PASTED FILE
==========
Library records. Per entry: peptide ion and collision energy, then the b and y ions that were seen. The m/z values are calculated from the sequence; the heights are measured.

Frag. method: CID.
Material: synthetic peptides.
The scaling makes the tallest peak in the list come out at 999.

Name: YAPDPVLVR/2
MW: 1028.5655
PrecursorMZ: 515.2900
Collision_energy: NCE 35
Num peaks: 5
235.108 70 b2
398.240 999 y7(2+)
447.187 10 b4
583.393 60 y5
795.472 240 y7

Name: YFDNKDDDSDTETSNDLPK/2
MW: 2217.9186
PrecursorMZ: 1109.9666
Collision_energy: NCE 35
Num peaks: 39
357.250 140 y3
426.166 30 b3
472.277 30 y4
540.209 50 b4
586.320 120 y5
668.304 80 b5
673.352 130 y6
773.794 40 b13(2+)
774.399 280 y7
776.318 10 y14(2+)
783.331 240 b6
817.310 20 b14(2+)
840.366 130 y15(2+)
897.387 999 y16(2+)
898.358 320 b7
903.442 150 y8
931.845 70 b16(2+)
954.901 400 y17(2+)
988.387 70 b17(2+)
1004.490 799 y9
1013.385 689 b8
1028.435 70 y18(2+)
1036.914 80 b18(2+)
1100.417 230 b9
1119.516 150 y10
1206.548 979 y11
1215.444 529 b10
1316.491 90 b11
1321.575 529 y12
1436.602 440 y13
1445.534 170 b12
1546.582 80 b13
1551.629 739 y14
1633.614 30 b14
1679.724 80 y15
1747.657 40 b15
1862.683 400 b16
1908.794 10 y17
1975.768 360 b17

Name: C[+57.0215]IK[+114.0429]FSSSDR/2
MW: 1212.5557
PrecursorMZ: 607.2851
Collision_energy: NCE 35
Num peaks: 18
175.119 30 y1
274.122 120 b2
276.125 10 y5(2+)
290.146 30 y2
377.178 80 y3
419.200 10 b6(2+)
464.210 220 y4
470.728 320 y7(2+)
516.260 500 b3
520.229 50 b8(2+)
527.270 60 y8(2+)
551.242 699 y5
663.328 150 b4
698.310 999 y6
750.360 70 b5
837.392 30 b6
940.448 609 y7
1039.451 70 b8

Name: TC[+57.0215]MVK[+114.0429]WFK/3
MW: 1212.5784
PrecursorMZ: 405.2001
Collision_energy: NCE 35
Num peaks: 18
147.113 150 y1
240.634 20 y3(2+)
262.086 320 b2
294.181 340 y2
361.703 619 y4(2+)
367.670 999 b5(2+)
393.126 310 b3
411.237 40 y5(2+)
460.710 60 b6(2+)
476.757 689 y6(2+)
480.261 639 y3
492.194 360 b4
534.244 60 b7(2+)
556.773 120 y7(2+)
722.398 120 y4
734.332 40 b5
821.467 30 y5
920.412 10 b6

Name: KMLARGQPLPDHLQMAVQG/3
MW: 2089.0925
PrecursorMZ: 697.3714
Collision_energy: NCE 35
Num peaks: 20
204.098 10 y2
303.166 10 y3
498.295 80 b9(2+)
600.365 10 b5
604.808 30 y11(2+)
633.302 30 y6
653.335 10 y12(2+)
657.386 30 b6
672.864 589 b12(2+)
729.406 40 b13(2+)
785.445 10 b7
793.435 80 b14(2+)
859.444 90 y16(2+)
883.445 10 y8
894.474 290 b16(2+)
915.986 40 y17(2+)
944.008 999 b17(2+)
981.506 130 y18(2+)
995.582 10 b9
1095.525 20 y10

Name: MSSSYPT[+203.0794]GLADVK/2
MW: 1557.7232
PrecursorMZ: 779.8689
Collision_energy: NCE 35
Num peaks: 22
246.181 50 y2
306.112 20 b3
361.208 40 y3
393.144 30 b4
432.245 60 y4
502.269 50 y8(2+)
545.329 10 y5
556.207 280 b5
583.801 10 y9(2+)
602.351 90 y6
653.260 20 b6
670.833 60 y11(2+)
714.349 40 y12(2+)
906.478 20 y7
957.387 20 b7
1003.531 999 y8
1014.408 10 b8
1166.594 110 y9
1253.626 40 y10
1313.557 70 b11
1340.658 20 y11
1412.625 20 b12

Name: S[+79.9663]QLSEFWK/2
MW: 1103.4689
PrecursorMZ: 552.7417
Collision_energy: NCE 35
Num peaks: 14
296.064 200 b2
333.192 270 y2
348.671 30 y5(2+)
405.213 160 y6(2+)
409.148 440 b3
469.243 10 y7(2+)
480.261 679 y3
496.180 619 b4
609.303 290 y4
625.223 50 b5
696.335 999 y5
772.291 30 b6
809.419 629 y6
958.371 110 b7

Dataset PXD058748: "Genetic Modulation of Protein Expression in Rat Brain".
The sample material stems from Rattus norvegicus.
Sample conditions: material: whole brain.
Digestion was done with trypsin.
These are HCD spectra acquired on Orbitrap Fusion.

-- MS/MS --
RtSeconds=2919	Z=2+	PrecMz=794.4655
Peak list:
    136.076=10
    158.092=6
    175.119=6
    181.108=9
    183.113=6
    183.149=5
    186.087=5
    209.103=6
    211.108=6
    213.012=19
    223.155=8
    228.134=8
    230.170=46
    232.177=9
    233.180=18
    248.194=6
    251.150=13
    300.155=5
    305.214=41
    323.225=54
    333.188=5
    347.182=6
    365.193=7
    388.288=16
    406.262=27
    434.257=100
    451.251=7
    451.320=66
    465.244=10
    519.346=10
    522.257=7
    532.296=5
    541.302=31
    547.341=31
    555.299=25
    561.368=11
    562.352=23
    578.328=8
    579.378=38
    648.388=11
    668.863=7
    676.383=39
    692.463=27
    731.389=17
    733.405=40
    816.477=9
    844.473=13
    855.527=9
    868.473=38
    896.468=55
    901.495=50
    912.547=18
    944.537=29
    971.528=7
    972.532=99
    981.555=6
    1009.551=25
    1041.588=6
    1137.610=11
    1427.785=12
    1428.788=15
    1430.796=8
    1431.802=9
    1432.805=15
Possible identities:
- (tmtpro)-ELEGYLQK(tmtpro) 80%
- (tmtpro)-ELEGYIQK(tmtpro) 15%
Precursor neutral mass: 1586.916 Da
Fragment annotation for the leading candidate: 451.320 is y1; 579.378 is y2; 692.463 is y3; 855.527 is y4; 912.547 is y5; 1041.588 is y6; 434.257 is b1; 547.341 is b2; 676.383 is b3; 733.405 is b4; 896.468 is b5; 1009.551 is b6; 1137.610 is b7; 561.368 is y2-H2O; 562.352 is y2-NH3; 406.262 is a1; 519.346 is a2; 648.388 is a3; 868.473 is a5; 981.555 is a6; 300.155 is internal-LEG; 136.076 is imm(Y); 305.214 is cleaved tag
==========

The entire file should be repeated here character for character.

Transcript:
Library records. Per entry: peptide ion and collision energy, then the b and y ions that were seen. The m/z values are calculated from the sequence; the heights are measured.

Frag. method: CID.
Material: synthetic peptides.
The scaling makes the tallest peak in the list come out at 999.

Name: YAPDPVLVR/2
MW: 1028.5655
PrecursorMZ: 515.2900
Collision_energy: NCE 35
Num peaks: 5
235.108 70 b2
398.240 999 y7(2+)
447.187 10 b4
583.393 60 y5
795.472 240 y7

Name: YFDNKDDDSDTETSNDLPK/2
MW: 2217.9186
PrecursorMZ: 1109.9666
Collision_energy: NCE 35
Num peaks: 39
357.250 140 y3
426.166 30 b3
472.277 30 y4
540.209 50 b4
586.320 120 y5
668.304 80 b5
673.352 130 y6
773.794 40 b13(2+)
774.399 280 y7
776.318 10 y14(2+)
783.331 240 b6
817.310 20 b14(2+)
840.366 130 y15(2+)
897.387 999 y16(2+)
898.358 320 b7
903.442 150 y8
931.845 70 b16(2+)
954.901 400 y17(2+)
988.387 70 b17(2+)
1004.490 799 y9
1013.385 689 b8
1028.435 70 y18(2+)
1036.914 80 b18(2+)
1100.417 230 b9
1119.516 150 y10
1206.548 979 y11
1215.444 529 b10
1316.491 90 b11
1321.575 529 y12
1436.602 440 y13
1445.534 170 b12
1546.582 80 b13
1551.629 739 y14
1633.614 30 b14
1679.724 80 y15
1747.657 40 b15
1862.683 400 b16
1908.794 10 y17
1975.768 360 b17

Name: C[+57.0215]IK[+114.0429]FSSSDR/2
MW: 1212.5557
PrecursorMZ: 607.2851
Collision_energy: NCE 35
Num peaks: 18
175.119 30 y1
274.122 120 b2
276.125 10 y5(2+)
290.146 30 y2
377.178 80 y3
419.200 10 b6(2+)
464.210 220 y4
470.728 320 y7(2+)
516.260 500 b3
520.229 50 b8(2+)
527.270 60 y8(2+)
551.242 699 y5
663.328 150 b4
698.310 999 y6
750.360 70 b5
837.392 30 b6
940.448 609 y7
1039.451 70 b8

Name: TC[+57.0215]MVK[+114.0429]WFK/3
MW: 1212.5784
PrecursorMZ: 405.2001
Collision_energy: NCE 35
Num peaks: 18
147.113 150 y1
240.634 20 y3(2+)
262.086 320 b2
294.181 340 y2
361.703 619 y4(2+)
367.670 999 b5(2+)
393.126 310 b3
411.237 40 y5(2+)
460.710 60 b6(2+)
476.757 689 y6(2+)
480.261 639 y3
492.194 360 b4
534.244 60 b7(2+)
556.773 120 y7(2+)
722.398 120 y4
734.332 40 b5
821.467 30 y5
920.412 10 b6

Name: KMLARGQPLPDHLQMAVQG/3
MW: 2089.0925
PrecursorMZ: 697.3714
Collision_energy: NCE 35
Num peaks: 20
204.098 10 y2
303.166 10 y3
498.295 80 b9(2+)
600.365 10 b5
604.808 30 y11(2+)
633.302 30 y6
653.335 10 y12(2+)
657.386 30 b6
672.864 589 b12(2+)
729.406 40 b13(2+)
785.445 10 b7
793.435 80 b14(2+)
859.444 90 y16(2+)
883.445 10 y8
894.474 290 b16(2+)
915.986 40 y17(2+)
944.008 999 b17(2+)
981.506 130 y18(2+)
995.582 10 b9
1095.525 20 y10

Name: MSSSYPT[+203.0794]GLADVK/2
MW: 1557.7232
PrecursorMZ: 779.8689
Collision_energy: NCE 35
Num peaks: 22
246.181 50 y2
306.112 20 b3
361.208 40 y3
393.144 30 b4
432.245 60 y4
502.269 50 y8(2+)
545.329 10 y5
556.207 280 b5
583.801 10 y9(2+)
602.351 90 y6
653.260 20 b6
670.833 60 y11(2+)
714.349 40 y12(2+)
906.478 20 y7
957.387 20 b7
1003.531 999 y8
1014.408 10 b8
1166.594 110 y9
1253.626 40 y10
1313.557 70 b11
1340.658 20 y11
1412.625 20 b12

Name: S[+79.9663]QLSEFWK/2
MW: 1103.4689
PrecursorMZ: 552.7417
Collision_energy: NCE 35
Num peaks: 14
296.064 200 b2
333.192 270 y2
348.671 30 y5(2+)
405.213 160 y6(2+)
409.148 440 b3
469.243 10 y7(2+)
480.261 679 y3
496.180 619 b4
609.303 290 y4
625.223 50 b5
696.335 999 y5
772.291 30 b6
809.419 629 y6
958.371 110 b7

Dataset PXD058748: "Genetic Modulation of Protein Expression in Rat Brain".
The sample material stems from Rattus norvegicus.
Sample conditions: material: whole brain.
Digestion was done with trypsin.
These are HCD spectra acquired on Orbitrap Fusion.

-- MS/MS --
RtSeconds=2919	Z=2+	PrecMz=794.4655
Peak list:
    136.076=10
    158.092=6
    175.119=6
    181.108=9
    183.113=6
    183.149=5
    186.087=5
    209.103=6
    211.108=6
    213.012=19
    223.155=8
    228.134=8
    230.170=46
    232.177=9
    233.180=18
    248.194=6
    251.150=13
    300.155=5
    305.214=41
    323.225=54
    333.188=5
    347.182=6
    365.193=7
    388.288=16
    406.262=27
    434.257=100
    451.251=7
    451.320=66
    465.244=10
    519.346=10
    522.257=7
    532.296=5
    541.302=31
    547.341=31
    555.299=25
    561.368=11
    562.352=23
    578.328=8
    579.378=38
    648.388=11
    668.863=7
    676.383=39
    692.463=27
    731.389=17
    733.405=40
    816.477=9
    844.473=13
    855.527=9
    868.473=38
    896.468=55
    901.495=50
    912.547=18
    944.537=29
    971.528=7
    972.532=99
    981.555=6
    1009.551=25
    1041.588=6
    1137.610=11
    1427.785=12
    1428.788=15
    1430.796=8
    1431.802=9
    1432.805=15
Possible identities:
- (tmtpro)-ELEGYLQK(tmtpro) 80%
- (tmtpro)-ELEGYIQK(tmtpro) 15%
Precursor neutral mass: 1586.916 Da
Fragment annotation for the leading candidate: 451.320 is y1; 579.378 is y2; 692.463 is y3; 855.527 is y4; 912.547 is y5; 1041.588 is y6; 434.257 is b1; 547.341 is b2; 676.383 is b3; 733.405 is b4; 896.468 is b5; 1009.551 is b6; 1137.610 is b7; 561.368 is y2-H2O; 562.352 is y2-NH3; 406.262 is a1; 519.346 is a2; 648.388 is a3; 868.473 is a5; 981.555 is a6; 300.155 is internal-LEG; 136.076 is imm(Y); 305.214 is cleaved tag